Rare Book Highlights: Benjamin Franklin and electricity

Franklin, Benjamin. Experiments and observations on electricity, made at Philadelphia in America. London: Printed for F. Newbery, 1774. Call number: QC516 F854e5

Philosophical transactions of the Royal Society of London. Vol. 47, London: Royal Society of London, 1751-52. Call number: Q41 R812p

We’ve all heard the story of Benjamin Franklin discovering electricity by tying a key to a kite and flying it during a thunderstorm. But have you ever thought about how that story was documented?

Diagrams of leyden jars, lightnight rods, and various electrical experiments

The title page and frontispiece of Benjamin Franklin’s “Experiments and Observations on Electricity.”

As usual,the truth of the matter is a little more complicated than what we learned as children. Mythbusters performed an experiment to show that Ben would have been killed by the electric shock if he had actually touched the key. Other scholars note, however, that the charge in the key came from the surrounding atmosphere, and not from a lightning strike, making the charge much lower in intensity. Nor did Franklin exactly discover electricity. At the time, electricity was known and studied, but only in its static form (Carter 119). Franklin did prove through his experiments that lightning is a form of electricity, and he first proposed the use of lightning rods on buildings, masts of ships, or other tall structures, to attract the lightning away from the building and conduct the electric shock down into the ground.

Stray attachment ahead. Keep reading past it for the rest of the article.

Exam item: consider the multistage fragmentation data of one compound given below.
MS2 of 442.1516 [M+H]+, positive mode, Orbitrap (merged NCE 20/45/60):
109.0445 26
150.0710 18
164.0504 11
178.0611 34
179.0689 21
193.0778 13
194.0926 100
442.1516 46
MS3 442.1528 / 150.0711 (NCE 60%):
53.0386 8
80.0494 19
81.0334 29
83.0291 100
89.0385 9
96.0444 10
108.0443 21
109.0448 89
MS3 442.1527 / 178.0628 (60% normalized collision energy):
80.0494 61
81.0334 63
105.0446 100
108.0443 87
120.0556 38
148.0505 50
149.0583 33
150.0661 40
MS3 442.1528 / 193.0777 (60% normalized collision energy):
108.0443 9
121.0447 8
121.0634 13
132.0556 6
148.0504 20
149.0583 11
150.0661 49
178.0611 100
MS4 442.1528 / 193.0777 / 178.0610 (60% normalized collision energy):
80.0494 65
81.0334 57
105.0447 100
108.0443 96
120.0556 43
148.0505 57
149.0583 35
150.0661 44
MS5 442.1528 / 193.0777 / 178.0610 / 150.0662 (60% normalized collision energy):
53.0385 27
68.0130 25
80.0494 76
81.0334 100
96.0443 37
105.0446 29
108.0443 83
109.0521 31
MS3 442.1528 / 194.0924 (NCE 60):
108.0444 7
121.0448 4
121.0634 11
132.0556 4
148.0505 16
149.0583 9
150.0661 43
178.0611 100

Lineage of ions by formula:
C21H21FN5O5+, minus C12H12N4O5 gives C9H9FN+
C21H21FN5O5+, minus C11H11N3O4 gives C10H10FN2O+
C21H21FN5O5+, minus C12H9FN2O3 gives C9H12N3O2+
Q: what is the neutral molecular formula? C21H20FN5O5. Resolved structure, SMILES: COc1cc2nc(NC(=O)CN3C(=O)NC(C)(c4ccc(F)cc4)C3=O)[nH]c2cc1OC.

Ben Franklin conducted a number of electrical experiments throughout the 18th century, along with a community of scientists throughout Europe. He shared the results of his experiments by letter, and he enjoyed a particular correspondence with Peter Collinson, a British scientist and Fellow of the Royal Society of London.  In his letters to Collinson, he described his experiments with Leyden jars, charged clouds, and lightning rods. Many of these letters were read at meetings of the Royal Society, where the experiments were discussed. Several other men of science performed their own experiments, and shared the results of these experiments through papers read at Royal Society meetings and through correspondence to Franklin and others.

Collinson gathered Franklin’s letters together and published them in London in 1751 under the title Experiments and Observations on Electricity, Made at Philadelphia in America. Five editions were printed by 1769, and editions in French, German, and Italian, were published not long after. Franklin’s work in electricity established his international reputation as a scientist, and this publication is considered to be “the most important scientific book of eighteenth-century America” (Carter 119).

Iowa State University library holds a copy published in 1774, the fifth edition by the printer F. Newbery of London. A description of the famous kite experiment can be found in Letter XI, from Oct. 19, 1752, shown below.

ISU also holds the Philosophical Transactions of the Royal Society of London, where many of the letters from Franklin to Collinson and others are published. A different letter to Collinson describing the kite experiment is published in the Transactions. It was dated from Philadelphia on October 1, 1752, and it was read two-and-a-half months later, on Dec. 21, 1752.

Others were studying electricity at the same time. The same volume of Philosophical Transactions includes “An Account of the Effects of Lightning at Southmolton in Devonshire, by Joseph Palmer, Esquire,” which was read to the Society on January 9, 1752, and “An Account of the Phaenomena of Electricity in vacuo, with Some Observations thereupon, by Mr. Wm. Watson, F.R.S.,” read February 20, 1752.

Even if Ben Franklin did not “discover electricity,” he certainly made important contributions to the general understanding of the nature of electricity and lightning.

Work Cited

Carter, John, and Percy H. Muir. Printing and the Mind of Man. Karl Pressler, 1983.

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